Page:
Percentage of Americans avoiding small gatherings slips in new poll

Percentage of Americans avoiding small gatherings slips in new poll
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The number of Americans who said they are avoiding small gatherings amid the coronavirus pandemic slipped in the last week of April, according to a Gallup poll released Monday

Seventy-four percent of respondents said they have avoided small gatherings in the past week, according to surveys conducted between April 27 and May 3, which is about a 10-point drop from the number who said the same a week before, according to the poll. 

Similarly, Gallup reported an increase, up to 17 percent, in the number of Americans who said they are considering being a part of small gatherings, an uptick from 9 percent the week before, based on the same poll. 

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Republicans are less likely to report avoiding small gatherings than Democrats or independents, based on the poll. 

Sixty percent of Republicans polled reported avoiding small groups in the latest poll, a 7-point decrease from the week before. Among Democrats in the survey, there was just a 2 point difference between the weeks, with 86 percent saying they were avoiding small gatherings in the latest poll.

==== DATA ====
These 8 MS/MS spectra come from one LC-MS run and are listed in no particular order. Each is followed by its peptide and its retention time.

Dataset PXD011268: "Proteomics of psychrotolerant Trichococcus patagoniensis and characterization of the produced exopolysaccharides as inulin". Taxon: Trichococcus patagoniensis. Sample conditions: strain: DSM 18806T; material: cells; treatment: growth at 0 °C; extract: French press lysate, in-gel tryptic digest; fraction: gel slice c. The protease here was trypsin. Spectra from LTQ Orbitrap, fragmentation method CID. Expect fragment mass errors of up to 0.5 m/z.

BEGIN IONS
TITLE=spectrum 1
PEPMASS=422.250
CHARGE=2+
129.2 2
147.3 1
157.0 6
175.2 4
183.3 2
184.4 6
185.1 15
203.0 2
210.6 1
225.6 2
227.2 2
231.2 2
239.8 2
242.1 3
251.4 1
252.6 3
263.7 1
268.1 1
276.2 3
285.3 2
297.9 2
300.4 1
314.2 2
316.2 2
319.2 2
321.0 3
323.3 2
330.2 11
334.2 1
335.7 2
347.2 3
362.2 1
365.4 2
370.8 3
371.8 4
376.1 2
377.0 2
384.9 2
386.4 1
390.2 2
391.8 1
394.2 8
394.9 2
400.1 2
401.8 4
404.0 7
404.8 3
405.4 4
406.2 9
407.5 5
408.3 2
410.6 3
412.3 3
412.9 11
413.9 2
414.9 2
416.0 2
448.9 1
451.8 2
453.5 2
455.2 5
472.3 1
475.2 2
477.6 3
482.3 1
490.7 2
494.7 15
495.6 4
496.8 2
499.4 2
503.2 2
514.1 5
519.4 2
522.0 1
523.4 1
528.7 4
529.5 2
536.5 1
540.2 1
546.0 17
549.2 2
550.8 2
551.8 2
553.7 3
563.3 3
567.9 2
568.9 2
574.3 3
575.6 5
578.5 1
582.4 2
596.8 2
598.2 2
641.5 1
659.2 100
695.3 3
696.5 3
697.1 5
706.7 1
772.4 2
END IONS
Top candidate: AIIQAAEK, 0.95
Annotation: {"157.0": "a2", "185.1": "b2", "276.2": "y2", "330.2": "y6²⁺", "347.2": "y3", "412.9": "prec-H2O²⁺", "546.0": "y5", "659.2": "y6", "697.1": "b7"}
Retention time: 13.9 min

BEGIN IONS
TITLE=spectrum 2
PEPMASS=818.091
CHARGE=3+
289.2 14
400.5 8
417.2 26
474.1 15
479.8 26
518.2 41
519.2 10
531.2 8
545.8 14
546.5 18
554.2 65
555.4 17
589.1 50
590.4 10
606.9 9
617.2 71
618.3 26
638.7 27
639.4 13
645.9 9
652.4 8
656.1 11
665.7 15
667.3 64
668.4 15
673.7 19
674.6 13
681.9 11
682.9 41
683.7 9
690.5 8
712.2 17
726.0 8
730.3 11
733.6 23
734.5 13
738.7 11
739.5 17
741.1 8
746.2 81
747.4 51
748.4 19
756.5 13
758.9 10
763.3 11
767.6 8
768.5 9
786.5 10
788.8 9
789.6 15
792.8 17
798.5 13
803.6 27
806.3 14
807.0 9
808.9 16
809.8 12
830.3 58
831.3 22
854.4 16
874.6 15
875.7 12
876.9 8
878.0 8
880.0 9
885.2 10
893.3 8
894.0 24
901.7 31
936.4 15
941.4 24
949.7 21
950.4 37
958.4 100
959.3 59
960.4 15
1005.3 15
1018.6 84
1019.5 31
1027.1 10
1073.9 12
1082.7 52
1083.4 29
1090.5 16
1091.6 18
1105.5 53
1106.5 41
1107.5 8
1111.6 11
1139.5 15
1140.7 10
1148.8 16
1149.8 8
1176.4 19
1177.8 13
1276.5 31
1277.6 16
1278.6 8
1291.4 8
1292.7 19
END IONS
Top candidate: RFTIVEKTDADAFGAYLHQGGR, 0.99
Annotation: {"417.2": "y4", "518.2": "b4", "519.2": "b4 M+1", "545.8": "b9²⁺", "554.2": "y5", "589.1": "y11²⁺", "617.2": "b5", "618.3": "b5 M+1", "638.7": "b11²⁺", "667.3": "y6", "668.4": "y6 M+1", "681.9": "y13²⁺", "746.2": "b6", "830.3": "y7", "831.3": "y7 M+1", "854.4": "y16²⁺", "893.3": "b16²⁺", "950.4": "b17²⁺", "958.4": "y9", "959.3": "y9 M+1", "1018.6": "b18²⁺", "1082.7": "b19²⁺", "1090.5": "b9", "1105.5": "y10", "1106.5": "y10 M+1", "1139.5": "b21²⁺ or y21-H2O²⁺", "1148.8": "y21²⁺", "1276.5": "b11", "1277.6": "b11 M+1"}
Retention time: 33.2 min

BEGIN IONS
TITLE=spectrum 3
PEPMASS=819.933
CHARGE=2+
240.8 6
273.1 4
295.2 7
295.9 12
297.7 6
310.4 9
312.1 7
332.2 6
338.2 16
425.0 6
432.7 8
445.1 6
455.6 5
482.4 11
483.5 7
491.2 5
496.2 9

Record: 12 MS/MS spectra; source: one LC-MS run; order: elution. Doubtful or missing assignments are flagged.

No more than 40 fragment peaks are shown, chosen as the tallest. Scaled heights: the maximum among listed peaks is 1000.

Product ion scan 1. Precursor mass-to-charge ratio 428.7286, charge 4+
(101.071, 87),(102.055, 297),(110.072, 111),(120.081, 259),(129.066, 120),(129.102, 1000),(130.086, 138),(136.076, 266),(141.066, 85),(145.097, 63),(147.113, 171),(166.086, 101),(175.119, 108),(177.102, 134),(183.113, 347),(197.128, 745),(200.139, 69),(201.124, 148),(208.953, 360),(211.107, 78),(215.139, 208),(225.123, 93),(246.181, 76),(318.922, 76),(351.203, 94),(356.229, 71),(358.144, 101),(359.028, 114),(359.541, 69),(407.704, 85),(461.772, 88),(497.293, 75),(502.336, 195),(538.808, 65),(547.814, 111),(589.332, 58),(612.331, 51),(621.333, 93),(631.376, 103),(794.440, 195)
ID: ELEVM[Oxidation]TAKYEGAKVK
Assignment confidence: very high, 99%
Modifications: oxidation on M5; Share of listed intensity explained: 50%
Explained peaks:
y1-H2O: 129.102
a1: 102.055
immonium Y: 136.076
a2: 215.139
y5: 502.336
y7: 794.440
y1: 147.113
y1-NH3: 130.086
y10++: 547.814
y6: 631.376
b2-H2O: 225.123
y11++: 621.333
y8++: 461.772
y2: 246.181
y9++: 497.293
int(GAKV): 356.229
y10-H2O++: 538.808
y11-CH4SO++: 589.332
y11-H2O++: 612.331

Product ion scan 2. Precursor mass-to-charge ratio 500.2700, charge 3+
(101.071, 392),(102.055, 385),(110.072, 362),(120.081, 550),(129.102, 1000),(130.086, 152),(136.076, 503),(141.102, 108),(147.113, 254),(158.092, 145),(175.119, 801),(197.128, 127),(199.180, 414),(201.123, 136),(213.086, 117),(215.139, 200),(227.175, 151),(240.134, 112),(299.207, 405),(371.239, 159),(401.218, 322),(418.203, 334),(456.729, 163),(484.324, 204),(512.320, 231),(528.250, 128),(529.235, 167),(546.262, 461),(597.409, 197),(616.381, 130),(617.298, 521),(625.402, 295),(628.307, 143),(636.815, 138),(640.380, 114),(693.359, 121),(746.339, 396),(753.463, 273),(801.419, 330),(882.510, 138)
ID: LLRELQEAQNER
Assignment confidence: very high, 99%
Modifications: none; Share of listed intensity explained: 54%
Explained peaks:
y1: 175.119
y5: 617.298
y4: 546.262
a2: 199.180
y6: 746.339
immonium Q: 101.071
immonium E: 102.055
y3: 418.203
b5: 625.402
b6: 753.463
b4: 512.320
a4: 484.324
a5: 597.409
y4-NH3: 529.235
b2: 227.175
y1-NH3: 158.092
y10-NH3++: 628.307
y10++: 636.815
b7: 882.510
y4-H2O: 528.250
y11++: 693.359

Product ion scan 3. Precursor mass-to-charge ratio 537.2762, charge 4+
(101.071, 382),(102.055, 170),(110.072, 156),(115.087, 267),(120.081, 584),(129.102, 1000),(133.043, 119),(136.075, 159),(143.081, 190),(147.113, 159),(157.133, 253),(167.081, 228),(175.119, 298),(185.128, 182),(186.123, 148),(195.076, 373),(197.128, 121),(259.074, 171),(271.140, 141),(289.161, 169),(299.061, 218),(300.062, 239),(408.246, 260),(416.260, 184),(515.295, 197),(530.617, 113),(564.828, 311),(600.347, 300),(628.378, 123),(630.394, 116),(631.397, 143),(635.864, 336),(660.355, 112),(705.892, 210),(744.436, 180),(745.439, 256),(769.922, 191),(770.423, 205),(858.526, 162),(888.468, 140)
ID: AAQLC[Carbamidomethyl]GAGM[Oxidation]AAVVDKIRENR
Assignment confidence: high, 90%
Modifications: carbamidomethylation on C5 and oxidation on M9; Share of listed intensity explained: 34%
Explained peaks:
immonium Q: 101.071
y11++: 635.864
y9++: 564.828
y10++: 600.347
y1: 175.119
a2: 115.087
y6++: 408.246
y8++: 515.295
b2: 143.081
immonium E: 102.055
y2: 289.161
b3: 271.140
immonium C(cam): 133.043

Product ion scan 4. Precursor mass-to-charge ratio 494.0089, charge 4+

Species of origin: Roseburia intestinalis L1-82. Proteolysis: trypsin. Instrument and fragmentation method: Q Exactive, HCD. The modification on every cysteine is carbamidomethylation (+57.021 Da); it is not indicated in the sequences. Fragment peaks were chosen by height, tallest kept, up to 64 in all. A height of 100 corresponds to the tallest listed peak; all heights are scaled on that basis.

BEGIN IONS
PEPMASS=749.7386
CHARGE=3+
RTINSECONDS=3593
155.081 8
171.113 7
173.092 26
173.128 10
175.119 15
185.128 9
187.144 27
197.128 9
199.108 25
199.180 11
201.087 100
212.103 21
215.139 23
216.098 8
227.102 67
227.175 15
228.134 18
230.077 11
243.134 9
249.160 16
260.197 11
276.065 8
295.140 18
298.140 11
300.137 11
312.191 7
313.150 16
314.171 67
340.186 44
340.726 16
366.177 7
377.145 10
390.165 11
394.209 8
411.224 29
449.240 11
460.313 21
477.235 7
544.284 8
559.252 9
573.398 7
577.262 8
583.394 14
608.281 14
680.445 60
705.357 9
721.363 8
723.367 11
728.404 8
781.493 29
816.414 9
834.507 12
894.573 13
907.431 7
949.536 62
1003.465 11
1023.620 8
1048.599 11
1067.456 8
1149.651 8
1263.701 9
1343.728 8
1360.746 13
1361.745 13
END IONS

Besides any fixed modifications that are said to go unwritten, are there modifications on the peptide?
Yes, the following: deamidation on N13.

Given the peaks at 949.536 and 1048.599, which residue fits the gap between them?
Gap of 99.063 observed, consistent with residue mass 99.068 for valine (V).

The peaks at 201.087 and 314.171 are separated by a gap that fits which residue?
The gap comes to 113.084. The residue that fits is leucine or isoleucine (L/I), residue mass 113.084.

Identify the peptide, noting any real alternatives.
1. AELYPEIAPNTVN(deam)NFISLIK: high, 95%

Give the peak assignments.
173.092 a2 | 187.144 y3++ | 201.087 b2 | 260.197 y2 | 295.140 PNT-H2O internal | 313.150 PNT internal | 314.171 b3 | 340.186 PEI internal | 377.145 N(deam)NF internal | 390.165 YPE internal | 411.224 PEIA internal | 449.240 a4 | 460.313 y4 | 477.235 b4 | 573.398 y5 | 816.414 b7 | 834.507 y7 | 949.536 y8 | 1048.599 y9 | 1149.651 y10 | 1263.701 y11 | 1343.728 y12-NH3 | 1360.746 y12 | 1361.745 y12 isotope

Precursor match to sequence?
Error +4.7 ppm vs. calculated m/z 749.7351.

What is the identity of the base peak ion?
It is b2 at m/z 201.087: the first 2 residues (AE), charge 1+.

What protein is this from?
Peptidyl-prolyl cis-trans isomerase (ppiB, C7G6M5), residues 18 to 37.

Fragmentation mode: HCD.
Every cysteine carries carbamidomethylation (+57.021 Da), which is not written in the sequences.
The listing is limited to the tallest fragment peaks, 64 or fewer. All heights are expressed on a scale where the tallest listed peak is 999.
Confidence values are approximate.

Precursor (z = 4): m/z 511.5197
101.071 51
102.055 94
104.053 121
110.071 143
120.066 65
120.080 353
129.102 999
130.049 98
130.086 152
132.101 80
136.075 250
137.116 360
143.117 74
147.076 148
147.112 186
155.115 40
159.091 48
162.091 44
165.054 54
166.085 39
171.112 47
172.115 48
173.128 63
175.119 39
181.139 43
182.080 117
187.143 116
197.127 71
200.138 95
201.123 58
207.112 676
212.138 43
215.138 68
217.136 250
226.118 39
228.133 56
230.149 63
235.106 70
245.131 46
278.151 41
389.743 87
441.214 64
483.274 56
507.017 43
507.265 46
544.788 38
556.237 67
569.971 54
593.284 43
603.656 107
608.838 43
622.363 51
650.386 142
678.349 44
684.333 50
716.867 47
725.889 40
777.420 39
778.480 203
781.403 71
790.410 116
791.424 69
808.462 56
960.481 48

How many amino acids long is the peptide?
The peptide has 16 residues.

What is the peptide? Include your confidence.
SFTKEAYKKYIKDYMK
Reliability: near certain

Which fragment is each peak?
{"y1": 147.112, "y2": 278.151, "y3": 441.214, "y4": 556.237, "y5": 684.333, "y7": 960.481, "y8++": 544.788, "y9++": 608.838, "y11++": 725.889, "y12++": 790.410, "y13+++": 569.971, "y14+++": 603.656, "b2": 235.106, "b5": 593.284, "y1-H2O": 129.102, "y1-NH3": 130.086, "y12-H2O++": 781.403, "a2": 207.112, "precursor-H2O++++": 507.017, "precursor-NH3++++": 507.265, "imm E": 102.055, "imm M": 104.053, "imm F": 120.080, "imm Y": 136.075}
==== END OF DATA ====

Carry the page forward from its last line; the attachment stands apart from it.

Seventy-four percent of independents polled said the same, a 10-point drop from the 84 percent who said they were avoiding those gatherings the week before.

Although Democrats have consistently been the most likely to avoid small gatherings, based on the polling, the latest poll’s 26-point gap marks the widest difference between Republicans and Democrats on the matter. 

The poll also found that about 1 in 6 respondents said they visited someone else's home in the past day. Republicans and independents were more likely to report doing so, at 19 percent and 18 percent, respectively, than Democrats, at 11 percent. 

Gallup’s results are based on web surveys conducted April 27 to May 3 from a sample of 4,553 adults. The margin of error is plus or minus 3 percentage points.